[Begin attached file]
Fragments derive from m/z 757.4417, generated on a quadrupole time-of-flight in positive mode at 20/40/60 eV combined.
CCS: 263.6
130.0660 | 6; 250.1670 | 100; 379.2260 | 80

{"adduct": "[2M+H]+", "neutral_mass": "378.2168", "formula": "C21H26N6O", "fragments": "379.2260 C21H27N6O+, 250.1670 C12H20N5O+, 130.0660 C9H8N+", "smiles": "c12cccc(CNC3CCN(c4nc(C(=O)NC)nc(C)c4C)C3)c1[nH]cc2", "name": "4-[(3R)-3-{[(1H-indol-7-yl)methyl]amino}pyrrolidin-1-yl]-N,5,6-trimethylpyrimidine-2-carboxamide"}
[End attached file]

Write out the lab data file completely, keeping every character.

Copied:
Fragments derive from m/z 757.4417, generated on a quadrupole time-of-flight in positive mode at 20/40/60 eV combined.
CCS: 263.6
130.0660 | 6; 250.1670 | 100; 379.2260 | 80

{"adduct": "[2M+H]+", "neutral_mass": "378.2168", "formula": "C21H26N6O", "fragments": "379.2260 C21H27N6O+, 250.1670 C12H20N5O+, 130.0660 C9H8N+", "smiles": "c12cccc(CNC3CCN(c4nc(C(=O)NC)nc(C)c4C)C3)c1[nH]cc2", "name": "4-[(3R)-3-{[(1H-indol-7-yl)methyl]amino}pyrrolidin-1-yl]-N,5,6-trimethylpyrimidine-2-carboxamide"}